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Useful Tips in Data Recovery

Case Study 3 - Data recovery from a NetGear NAS used as ESX datastore

The recent trend is virtualization which is used not only at the enterprise level but in home systems as well. Often home users come with the configurations where a NAS device is used as a virtual machine datastore. Let's discuss the specifics of data recovery from such systems.

The first thing that is important to know when dealing with such systems is that they are complex and multilevel meaning that the recovery is also multistage.

So, there is a NAS device, let it be NetGear ReadyNAS NV+v2 of four 2TB disks.

When setting up the NAS, a user should select a RAID array level according to which disks are combined into a single storage and typically it is a RAID5. As for the filesystem type, it is btrfs which is preset in all modern NetGear NASes.

Next, a user should create a share folder for ESX on the RAID array. At the logical level this looks like creating folders and files on the btrfs filesystem, which in turn is on the RAID5 created over member disks.

Further ESX share is used as a datastore for a virtual volume. At the logical level it looks like a new filesystem that a user chose (in our example it is NTFS) that in turn is stored as a file on the btrfs filesystem.

So, there are several layers:

  • layer at which physical disks are combined into a RAID array using MD and LVM technology,
  • layer at which ESX share is created - a special file stored on the filesystem of the NAS device (in our case it is btrfs),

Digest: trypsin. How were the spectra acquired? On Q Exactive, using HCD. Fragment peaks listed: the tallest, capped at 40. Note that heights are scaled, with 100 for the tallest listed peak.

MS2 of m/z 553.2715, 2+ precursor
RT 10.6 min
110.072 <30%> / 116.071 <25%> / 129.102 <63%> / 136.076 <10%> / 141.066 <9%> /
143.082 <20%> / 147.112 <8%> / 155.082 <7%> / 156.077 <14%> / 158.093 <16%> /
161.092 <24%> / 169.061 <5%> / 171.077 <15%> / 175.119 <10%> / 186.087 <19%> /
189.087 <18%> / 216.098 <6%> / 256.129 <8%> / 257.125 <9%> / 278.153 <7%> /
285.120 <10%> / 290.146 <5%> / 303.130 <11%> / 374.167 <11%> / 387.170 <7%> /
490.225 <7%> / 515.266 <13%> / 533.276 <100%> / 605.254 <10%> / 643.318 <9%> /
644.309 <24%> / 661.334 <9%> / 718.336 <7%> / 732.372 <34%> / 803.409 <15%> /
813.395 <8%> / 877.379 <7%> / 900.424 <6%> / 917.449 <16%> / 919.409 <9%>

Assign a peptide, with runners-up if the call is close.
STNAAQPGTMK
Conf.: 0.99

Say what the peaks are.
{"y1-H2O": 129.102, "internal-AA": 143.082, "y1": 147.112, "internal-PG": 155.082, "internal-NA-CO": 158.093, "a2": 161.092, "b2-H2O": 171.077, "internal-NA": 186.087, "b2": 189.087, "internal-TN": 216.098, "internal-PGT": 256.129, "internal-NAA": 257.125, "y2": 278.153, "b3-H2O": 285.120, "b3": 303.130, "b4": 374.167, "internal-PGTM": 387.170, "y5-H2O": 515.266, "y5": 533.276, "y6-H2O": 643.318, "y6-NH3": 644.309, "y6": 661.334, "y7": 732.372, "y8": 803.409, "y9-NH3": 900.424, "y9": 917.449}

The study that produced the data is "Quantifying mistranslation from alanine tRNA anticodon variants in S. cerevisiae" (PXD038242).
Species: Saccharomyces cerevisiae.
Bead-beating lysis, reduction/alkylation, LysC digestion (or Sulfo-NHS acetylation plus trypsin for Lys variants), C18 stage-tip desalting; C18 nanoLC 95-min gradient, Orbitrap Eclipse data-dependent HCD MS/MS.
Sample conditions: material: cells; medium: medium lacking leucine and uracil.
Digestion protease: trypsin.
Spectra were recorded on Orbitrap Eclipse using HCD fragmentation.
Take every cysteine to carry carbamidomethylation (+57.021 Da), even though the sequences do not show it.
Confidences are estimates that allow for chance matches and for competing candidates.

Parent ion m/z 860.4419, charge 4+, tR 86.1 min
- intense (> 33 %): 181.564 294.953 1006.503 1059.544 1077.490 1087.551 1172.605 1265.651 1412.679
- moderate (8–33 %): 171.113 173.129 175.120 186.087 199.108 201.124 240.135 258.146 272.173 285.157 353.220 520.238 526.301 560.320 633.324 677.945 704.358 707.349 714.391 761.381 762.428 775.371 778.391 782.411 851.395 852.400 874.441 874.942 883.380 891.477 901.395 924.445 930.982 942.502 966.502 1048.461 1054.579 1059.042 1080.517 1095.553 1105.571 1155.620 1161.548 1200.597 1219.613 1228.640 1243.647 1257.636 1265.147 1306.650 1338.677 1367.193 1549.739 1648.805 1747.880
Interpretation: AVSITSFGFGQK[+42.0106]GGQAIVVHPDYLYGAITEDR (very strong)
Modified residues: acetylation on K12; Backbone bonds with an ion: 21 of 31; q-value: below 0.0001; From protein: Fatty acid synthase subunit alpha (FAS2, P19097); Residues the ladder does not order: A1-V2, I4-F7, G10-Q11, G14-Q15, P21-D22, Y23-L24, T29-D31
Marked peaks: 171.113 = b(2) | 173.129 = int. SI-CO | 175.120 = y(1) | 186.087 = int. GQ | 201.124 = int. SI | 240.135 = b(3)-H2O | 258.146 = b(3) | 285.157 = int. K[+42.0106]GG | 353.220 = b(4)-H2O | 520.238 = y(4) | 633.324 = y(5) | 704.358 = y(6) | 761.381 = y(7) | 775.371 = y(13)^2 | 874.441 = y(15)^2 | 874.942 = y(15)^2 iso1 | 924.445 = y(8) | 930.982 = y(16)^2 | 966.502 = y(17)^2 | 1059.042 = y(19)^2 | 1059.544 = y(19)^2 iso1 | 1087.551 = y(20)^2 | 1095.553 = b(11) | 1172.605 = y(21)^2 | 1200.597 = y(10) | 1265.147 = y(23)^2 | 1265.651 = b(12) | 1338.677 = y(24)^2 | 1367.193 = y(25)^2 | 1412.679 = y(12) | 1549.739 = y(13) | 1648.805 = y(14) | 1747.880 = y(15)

• layer at which a virtual volume is created - virtual environment filesystem (in our case it is NTFS).

You should start the recovery from the physical disks level moving gradually to the virtual environment level.

RAID recovery

Usually, in such systems MD and LVM metadata is correct and ReclaiMe Pro can read it at the start – just do not forget to check md-raid and LVM. In the case of NetGear and Synology it is important to check BTRFS as well, since BTRFS is not only a filesystem but also a disk space driver that builds a virtual volume using MD/LVM components. If metadata is not damaged, you see a BTRFS volume in the Disk and Partition list window of ReclaiMe Pro. If there is no volume or the volume size is incorrect, you need to do a full-scale recovery of RAID configuration. You should start with the RAID analysis and then either rebuild RAID manually or automatically. After that you should work with the RAID xml file.

ESX datastore extraction

Run BTRFS filesystem recovery on the BTRFS volume and wait till the end of the scan. It is important to wait that long so that ReclaiMe Pro can find and analyze all the extents of the file. Since each data modification inside the virtual machine leads to the modification of some file fragments, as a result, there are millions of BTRFS extents even for a datastore file which is not often used. Given that BTRFS is a copy-on-write filesystem, the number of the extents becomes unbelievable due to the extents of different generations. To find all possible extents, the software needs to scan the whole volume.

Save the file containing the virtual machine content to a prepared location. You need to prepare free disk space equal to the size of the ESX share.

Extracting files stored on the virtual machine

Upload the file you just saved to ReclaiMe Pro as image file at start and click Proceed.

Scan a found partition and save the data.

You need free space equal to the size of the files you need to recover.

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